However this study is not based solely on qualitative research, it was felt that in order to gain a more accurate picture of the reality of the heroin problem, some quantitative techniques were needed. This primarily took the form of a small scale questionnaire constructed for three mainstream schools in the town, with the sole aim of establishing the proportion of 14-16 year olds that had been offered heroin, and taken it, in the past year. 222 children from the three schools completed the questionnaire, and the sample was based on random selection. The proportions needed to be quantified so that a fairly accurate number could be gained, and so a closed questionnaire was constructed. The application of this technique would also give some indication as to whether heroin had reached its saturation level within the town, that is had its availability been exposed to the youth element of society.
Content analysis of the local paper also played a key role in establishing the extent of the heroin problem in the town. Over a period of 7 years (1994-2000) the paper was checked for the number of heroin related articles that appeared in it each year. This ‘pragmatical’ approach was according to Jannis (1965) ‘counting the number of times something is said which is likely to have the effect of producing attitudes towards a given audience’ (Krippendorff 1980). So although this technique had the empirical aim of gaining an insight into the ‘real rates’ of the heroin rise, the rise in articles may have played a part in shaping the beliefs and attitudes of its audience, the XXXXXX public.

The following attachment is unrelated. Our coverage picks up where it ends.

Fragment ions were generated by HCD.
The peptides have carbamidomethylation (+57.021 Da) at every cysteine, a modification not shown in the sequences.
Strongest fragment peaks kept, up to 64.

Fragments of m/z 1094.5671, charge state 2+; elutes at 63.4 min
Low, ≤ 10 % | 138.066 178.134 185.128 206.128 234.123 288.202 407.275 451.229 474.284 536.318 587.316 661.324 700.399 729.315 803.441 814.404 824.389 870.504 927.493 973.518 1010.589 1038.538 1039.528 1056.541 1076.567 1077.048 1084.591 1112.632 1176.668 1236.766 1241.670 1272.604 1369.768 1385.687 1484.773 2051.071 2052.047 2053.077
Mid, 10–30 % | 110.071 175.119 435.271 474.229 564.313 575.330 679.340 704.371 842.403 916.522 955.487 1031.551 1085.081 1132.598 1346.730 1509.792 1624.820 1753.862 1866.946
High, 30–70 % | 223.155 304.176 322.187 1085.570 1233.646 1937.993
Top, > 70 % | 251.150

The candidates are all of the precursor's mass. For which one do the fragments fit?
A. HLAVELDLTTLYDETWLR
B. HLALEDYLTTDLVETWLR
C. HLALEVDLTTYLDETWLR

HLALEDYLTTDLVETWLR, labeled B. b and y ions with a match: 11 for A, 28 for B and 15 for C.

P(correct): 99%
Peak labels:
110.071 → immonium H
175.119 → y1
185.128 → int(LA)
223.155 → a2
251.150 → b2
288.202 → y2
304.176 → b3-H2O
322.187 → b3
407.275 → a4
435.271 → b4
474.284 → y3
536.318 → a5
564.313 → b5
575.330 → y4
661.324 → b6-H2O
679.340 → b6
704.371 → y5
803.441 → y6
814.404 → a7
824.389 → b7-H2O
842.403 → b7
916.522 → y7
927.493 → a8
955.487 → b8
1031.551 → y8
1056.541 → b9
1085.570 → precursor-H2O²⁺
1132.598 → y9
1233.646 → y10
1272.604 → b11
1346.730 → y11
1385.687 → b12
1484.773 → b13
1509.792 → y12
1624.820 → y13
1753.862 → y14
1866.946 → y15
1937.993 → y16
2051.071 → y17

The final type of research technique employed was the analysis of some statistical data, made available largely through the police; drug arrests/prosecutions etc… Of course the ‘unreliability of statistics (selective policing/offenders not caught) had to be taken into account,’ (Langley, 1987) but it would still prove to be a useful addition to building up an overall picture of the problem.
The intention of adopting a multi-method approach is that two types of research, qualitative and quantitative, can be carried out and used simultaneously. The idea was generated through the reading of various studies that had found it an advantage to use this approach, most notably Dobash & Dobash (1979) and Barker (1984), who stated that….
“It was obvious that no one method would be sufficient to obtain all
the information that I would need.” (Pp. 17)
In each case a variety of methods were used with a great deal of success, and so one felt that this piece of research would be suited in adopting this approach, particularly when aiming to assess the extent of a heroin epidemic (better suited to quantitative methodology) and assessing the existence of a moral panic (created within a qualitative capacity).